There have been attempts to modify financial reporting to encourage management to operate with a longer-term perspective regarding their incentive programs. One system is called EVA or Economic Value Added. With EVA reporting, expenses for new product development can be pushed out of the current management bonus calculations and included as an expense when the new products enter the marketplace. This is designed to encourage investments, like new product development, without penalizing the bonus or incentive program. EVA addresses only one part of the problem. In the end it is still an accounting statement with the numbers moved around. It also tends to reduce management’s concern about process issues like minimizing time to market and product development effectiveness.

Managers and shareholders will need to look deeper at the elements that determine success. I will examine three alternative systems that measure performance. I believe these are essential for every company to operate at maximum effectiveness.
Operational Metrics "The pulse of the organization"

Measuring the processes within a company is called operational metrics. These measurements contain information that determine the effectiveness of both the processes of the company and therefore, the company as a whole. The following are some of the processes that should be monitored. I learned how effective operational metrics can be in 1985, when I first started monitoring the marketing criteria below. I know this works. I reduced media expenses by 90% and increased sales by 20%!
Marketing Criteria
  • Cost per lead by media type and advertisement. This measures the effectiveness of advertising formats, placement, and repetition. There is a strong correlation between the number of leads in the present month and the sales for next month. Therefore, monitoring the number of leads per month can be an excellent method of forecasting next month’s sales.
  • Sales per lead or close rate. This monitors the effectiveness of the sales literature and the sales process. Sorting this report by geographic area can be effective for monitoring sales rep effectiveness.
  • Time to respond to leads. This should be in the form of a monthly histogram of how long it took to get sales literature to a prospect. Research suggests that the longer it takes to respond to a lead the less likely that person will purchase from your company.


  • Ratio of overhead costs to direct labor costs. It’s surprising that management tends to focus on the cost of direct labor when the manufacturing overhead is many times greater. If the overhead rate is over three times the direct labor rate, you have a problem. Overhead can be reduced by properly utilizing computer information systems like Material Resource Planning (MRP). Unfortunately, most companies that claim to be using MRP are still operating with inventory restock levels to trigger inventory purchases. If you are using restock levels or are manually counting your inventory, you are not using MRP.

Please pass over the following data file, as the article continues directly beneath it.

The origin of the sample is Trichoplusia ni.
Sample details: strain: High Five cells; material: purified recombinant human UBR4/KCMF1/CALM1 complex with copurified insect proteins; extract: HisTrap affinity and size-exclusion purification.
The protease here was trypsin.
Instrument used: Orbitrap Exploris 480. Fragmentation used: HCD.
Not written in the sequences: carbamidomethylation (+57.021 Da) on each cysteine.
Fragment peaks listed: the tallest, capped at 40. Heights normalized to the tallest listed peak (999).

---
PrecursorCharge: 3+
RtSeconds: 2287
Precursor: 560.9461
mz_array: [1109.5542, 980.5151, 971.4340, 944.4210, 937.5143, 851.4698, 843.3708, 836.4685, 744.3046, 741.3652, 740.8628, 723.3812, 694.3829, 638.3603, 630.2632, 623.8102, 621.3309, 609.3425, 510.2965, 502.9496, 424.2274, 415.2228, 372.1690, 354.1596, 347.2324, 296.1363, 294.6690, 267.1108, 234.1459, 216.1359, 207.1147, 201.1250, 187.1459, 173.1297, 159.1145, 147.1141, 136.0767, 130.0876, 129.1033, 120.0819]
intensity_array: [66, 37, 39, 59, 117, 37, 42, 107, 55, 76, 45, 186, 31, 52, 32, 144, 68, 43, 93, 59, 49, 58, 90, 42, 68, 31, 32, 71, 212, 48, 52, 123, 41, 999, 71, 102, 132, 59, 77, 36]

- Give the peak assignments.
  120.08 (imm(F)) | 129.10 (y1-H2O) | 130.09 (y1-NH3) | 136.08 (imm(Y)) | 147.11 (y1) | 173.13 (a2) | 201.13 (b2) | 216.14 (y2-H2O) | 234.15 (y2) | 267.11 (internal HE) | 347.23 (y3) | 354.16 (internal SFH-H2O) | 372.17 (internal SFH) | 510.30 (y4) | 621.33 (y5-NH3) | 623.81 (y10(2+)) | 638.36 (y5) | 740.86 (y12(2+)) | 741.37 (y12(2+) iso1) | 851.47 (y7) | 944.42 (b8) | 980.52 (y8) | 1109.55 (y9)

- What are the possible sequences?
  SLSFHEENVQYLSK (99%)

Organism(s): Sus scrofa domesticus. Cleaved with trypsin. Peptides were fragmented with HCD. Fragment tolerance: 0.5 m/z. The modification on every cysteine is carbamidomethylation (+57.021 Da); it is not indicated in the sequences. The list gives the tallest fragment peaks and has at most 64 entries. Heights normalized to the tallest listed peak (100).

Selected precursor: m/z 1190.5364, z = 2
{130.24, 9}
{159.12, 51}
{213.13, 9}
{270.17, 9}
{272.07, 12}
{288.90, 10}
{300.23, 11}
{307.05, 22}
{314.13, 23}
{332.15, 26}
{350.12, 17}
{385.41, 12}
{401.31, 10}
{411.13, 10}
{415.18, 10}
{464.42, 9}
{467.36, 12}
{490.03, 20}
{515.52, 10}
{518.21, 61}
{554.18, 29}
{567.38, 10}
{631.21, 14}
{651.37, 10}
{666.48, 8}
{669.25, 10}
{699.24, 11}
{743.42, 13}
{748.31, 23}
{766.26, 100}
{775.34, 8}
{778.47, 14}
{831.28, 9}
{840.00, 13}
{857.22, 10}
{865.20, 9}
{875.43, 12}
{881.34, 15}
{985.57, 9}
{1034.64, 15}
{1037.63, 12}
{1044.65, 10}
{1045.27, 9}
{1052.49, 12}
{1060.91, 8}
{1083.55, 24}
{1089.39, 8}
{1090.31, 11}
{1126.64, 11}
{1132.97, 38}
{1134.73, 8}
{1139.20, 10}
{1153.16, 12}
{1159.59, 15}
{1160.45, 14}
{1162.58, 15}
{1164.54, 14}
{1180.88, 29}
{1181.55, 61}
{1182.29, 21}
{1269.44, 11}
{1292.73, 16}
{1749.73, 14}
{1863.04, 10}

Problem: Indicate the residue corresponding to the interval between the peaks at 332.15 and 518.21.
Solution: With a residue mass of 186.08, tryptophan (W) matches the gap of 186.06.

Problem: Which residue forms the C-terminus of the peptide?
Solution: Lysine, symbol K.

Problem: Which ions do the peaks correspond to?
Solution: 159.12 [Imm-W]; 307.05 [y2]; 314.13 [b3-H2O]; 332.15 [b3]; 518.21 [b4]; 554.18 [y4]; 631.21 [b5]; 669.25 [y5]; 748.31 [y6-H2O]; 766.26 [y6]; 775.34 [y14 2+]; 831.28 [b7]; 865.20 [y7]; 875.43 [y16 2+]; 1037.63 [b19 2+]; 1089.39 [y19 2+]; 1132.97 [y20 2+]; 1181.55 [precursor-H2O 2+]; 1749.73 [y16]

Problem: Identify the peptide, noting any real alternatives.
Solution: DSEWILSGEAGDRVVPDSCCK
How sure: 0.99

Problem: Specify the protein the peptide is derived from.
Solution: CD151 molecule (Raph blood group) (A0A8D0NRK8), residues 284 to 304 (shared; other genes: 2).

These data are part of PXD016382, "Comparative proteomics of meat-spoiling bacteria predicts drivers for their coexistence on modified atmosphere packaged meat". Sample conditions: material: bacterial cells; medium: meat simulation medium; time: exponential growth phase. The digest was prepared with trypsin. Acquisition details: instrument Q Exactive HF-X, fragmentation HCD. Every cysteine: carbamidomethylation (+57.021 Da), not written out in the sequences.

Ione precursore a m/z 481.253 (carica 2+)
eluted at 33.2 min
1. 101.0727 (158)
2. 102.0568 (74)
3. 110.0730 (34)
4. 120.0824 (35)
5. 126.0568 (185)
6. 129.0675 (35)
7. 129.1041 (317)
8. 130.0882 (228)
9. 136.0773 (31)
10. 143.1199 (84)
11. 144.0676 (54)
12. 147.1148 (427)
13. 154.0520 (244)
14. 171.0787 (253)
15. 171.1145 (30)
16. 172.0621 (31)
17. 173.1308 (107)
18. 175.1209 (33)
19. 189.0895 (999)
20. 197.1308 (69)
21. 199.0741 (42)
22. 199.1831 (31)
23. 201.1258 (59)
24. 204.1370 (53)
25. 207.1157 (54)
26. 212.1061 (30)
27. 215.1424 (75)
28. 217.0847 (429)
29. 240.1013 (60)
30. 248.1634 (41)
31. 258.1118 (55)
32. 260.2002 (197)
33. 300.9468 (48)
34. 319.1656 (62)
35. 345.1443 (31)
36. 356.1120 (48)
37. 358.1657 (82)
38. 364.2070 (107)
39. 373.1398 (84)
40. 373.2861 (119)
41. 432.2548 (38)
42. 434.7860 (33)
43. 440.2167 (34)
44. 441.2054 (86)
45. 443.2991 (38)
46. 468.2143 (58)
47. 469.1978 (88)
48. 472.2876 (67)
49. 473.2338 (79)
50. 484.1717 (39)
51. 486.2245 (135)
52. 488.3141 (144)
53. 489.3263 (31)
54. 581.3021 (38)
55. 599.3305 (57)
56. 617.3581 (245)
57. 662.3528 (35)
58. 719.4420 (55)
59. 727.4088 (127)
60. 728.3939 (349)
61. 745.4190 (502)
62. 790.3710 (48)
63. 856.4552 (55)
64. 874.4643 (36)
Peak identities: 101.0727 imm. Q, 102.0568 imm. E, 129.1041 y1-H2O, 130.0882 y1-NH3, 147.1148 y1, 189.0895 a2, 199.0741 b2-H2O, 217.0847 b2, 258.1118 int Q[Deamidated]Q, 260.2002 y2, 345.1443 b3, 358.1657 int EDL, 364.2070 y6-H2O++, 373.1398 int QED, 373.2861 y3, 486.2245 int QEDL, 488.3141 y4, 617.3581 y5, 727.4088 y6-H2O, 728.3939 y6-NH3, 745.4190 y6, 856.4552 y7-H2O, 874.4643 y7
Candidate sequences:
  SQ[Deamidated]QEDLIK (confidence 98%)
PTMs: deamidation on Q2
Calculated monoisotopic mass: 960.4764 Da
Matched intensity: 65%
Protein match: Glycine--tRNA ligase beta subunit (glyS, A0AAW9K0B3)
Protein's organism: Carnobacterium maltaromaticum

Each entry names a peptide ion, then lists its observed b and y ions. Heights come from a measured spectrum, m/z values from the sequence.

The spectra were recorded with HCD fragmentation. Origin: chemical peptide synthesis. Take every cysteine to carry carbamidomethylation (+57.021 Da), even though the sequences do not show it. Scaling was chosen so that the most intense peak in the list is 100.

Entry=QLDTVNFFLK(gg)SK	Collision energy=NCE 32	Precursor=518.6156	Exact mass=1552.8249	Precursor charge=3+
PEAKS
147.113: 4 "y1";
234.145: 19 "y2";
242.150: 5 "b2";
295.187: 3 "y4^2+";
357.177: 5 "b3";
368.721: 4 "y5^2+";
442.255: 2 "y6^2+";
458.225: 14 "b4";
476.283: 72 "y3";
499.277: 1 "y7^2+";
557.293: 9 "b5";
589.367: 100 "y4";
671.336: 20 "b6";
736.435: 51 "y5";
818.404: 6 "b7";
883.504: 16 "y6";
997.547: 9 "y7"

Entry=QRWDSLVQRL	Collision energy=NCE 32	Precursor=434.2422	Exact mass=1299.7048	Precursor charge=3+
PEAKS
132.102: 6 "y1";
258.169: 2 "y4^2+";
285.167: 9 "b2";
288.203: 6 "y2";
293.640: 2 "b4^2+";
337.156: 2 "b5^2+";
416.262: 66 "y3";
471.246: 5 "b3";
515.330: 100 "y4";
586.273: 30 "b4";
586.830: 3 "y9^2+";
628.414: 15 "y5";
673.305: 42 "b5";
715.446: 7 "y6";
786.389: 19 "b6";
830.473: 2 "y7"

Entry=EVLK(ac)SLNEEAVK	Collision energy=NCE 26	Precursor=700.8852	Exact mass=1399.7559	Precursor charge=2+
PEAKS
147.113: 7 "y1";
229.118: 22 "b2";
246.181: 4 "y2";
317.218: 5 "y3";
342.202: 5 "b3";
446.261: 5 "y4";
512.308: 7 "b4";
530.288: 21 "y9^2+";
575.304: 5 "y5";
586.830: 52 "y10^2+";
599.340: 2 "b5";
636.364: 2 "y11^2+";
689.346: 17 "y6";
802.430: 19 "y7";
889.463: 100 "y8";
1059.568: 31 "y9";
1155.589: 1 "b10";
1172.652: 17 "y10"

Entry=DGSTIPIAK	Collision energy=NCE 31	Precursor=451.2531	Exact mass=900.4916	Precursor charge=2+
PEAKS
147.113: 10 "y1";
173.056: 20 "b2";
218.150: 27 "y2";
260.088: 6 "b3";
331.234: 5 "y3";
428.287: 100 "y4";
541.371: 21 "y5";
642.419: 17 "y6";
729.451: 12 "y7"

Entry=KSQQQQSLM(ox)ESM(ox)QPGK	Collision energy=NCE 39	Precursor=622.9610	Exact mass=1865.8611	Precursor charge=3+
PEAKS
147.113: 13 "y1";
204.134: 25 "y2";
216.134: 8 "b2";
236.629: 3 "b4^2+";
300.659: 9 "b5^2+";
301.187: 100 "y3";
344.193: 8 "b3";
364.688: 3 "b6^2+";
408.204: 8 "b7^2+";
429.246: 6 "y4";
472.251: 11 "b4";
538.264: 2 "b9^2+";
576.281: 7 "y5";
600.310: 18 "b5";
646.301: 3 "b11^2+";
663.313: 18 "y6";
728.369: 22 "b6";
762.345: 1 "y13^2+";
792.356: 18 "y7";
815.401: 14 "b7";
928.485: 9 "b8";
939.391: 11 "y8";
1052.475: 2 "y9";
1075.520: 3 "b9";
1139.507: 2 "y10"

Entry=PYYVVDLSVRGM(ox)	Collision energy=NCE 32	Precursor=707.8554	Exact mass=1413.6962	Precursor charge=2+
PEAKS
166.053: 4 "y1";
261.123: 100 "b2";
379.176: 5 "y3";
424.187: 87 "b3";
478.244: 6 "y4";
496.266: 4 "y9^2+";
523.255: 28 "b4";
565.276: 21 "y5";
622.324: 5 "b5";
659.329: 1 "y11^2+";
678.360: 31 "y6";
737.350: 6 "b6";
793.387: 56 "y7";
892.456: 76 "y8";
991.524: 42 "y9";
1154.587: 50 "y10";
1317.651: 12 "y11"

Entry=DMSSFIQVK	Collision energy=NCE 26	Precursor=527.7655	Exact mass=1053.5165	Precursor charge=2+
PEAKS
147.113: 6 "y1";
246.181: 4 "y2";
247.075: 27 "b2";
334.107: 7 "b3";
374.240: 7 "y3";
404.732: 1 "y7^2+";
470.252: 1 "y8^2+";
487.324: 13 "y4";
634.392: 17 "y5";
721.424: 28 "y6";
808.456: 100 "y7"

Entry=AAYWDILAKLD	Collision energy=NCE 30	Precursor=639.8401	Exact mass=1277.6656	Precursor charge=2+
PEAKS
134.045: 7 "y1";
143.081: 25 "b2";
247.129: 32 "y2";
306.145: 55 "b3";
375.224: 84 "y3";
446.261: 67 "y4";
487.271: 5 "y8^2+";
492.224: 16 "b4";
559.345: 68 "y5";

• Percentage of rejects or rework. This can be an early warning of defects before the product goes out the door. Quality problems internally raise the cost of doing business and quality problems that go out the door can destroy a business. The better manufacturing companies monitor rejects in parts per million instead of percents. A common phase among professionals in the quality area is that, "If you are measuring quality in percent, you have a problem."
  • Inventor turns ratio. This monitors the effectiveness of your purchasing and shop floor systems. It also indicates the effectiveness of your sales forecasting system.
  • Shop floor-processing time. There is a direct relationship between how long it takes to convert raw materials to finished goods and production effectiveness. Shortening the shop floor processing time will improve inventory turns, working capital, and cash flow. If you reduce processing time from four weeks to one week, you will convert 25% of work-in-process to cash!
  • Rush shipping and expediting charges. When there is a problem with production it usually shows up in extra shipping charges. Management should always be watching this indicator.
  • Cost variance from standard. This metric is effective in anticipating production or purchasing problems and the effect of inflation. It amazes me how many companies claim to be using standard costing and never review these variances.

Human Resources

  • Percent employee turnover. It costs approximately $7,500 to replace the average employee. Does one manager have a much greater employee turnover than the norm?